I signed up for the Race to the Altar trail half marathon a while back. Being only a week after my 50k, I typically would not have chosen to do it, but it was an event designed for two of my running friends, Cheri and Jeff, who are getting married tomorrow. I feel a special connection with them because one or both of them have participated in every one of the 4 stateside ultras I’ve done.
Had it not been for the fact that Cheri and Jeff were expecting me, I doubt I would have done this race. Last night, I realized that the race was a lot farther away than I thought (120 miles).
Also, I have had a heavy heart the last few days and really just wanted to be by myself. I got an email 2 days ago saying that one of the airmen I worked with when I was deployed had died the day prior. I don’t have details; I know it wasn’t combat-related, but if he had not been deployed, it wouldn’t have happened. The whole thing just caught me off-guard. It’s just so surreal to me that someone I just saw a few weeks ago who was healthy (and young…24) is suddenly not here anymore. His family said bye to him several months ago under the impression that he would return home in the same condition, which did not happen.
When I first started the race this morning, I was in the “race” mindset, but a few miles into it, I knew it just wasn’t a good running day for me. My plan was to do what I could for the first half and then to walk the majority of the second half while taking photos. The trail was beautiful. Some areas were flat and open, and a lot of it was either very windy with subtle elevation changes or less windy but with significant elevation changes. The sky was a gorgeous blue with a few puffy white clouds. With less than 150 people total doing the full, half, and 5k, the trails were relatively empty. I had a lot of time to just enjoy nature and think about my life. I also thought about the life of SrA Hinkle and the other people I was deployed with. Time flew by. By the second loop, I was actually feeling better than I did on the first lap. I ran when i felt like it, walked when i wanted, and took photos whenever I saw fit.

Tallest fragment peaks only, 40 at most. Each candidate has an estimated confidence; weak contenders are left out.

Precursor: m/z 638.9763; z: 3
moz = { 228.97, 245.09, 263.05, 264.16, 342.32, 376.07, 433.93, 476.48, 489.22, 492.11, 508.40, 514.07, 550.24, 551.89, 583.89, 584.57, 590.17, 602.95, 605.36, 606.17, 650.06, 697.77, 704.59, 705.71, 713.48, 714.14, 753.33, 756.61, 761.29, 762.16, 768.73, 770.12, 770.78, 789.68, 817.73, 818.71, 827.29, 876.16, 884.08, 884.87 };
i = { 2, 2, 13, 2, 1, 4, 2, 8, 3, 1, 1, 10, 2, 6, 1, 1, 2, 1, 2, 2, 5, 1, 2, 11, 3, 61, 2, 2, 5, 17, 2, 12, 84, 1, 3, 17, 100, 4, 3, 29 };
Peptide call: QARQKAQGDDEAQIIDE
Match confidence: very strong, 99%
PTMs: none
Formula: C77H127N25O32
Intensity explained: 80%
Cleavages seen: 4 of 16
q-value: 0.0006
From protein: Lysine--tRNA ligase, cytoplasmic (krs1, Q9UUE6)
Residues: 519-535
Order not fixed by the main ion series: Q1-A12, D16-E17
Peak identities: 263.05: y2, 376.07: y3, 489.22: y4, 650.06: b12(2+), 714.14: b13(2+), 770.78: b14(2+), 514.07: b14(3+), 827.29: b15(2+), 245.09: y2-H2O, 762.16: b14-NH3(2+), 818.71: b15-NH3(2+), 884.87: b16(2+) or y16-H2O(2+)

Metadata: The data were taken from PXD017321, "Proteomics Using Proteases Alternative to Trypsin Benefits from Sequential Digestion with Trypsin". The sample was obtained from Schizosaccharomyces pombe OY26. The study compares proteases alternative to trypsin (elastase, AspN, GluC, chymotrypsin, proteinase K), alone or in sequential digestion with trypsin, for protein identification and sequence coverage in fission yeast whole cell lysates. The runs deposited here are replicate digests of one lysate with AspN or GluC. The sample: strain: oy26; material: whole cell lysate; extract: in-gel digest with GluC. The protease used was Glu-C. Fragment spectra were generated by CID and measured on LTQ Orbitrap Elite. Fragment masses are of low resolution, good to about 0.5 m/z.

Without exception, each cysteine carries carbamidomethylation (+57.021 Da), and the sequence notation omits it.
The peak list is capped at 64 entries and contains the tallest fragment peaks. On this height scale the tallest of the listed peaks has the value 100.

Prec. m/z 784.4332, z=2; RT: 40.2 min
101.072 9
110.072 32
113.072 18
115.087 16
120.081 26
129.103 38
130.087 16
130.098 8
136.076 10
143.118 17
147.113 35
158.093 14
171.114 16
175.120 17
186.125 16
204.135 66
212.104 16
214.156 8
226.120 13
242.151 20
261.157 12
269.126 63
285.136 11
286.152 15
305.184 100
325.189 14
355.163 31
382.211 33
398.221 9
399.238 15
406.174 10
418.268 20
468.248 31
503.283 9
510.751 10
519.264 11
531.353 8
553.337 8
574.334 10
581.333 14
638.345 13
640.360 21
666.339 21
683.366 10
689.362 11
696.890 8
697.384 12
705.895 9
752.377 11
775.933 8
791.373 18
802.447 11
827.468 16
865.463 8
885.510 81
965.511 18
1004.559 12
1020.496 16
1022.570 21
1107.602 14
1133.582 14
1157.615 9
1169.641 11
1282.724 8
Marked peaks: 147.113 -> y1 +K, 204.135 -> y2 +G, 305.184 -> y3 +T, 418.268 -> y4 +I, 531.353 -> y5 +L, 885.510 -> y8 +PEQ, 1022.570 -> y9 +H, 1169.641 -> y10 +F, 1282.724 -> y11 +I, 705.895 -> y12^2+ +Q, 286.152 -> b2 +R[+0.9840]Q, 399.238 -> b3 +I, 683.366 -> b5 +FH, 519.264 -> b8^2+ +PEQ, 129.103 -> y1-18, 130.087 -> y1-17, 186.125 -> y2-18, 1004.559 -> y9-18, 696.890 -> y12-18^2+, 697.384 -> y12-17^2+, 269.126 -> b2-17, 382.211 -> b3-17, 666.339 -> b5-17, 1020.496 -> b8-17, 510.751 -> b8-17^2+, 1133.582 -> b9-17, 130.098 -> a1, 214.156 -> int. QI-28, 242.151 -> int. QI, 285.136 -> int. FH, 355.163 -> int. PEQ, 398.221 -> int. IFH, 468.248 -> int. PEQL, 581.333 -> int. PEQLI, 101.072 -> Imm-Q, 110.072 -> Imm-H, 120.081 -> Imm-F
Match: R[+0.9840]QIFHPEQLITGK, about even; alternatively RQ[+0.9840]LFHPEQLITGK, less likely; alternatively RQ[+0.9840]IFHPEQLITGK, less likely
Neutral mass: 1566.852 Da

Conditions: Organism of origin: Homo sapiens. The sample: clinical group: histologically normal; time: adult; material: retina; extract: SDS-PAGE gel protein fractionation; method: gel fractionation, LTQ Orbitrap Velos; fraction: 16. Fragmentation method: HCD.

This race was really what I needed today. Granted, it didn’t need to be as part of a race, but the obligation of the race is the sole reason I ventured out of my home today. The whole experience was just wonderful. My time was my personal worst for a half marathon (although I’d never done a trail one before), but I didn’t care. I felt significantly better and refreshed at the end of my run than I did at the beginning. I am so glad I decided to do it. It was one of the meaningful running experiences I’ve had to date.
Instead of my usual play-by-play commentary of the race, I’ve posted a bunch of photos from it below (of the course, finish area, the soon-to-be bride and groom who wore a running wedding dress and a tuxedo shirt, and one of me at the end). I also posted an elevation chart.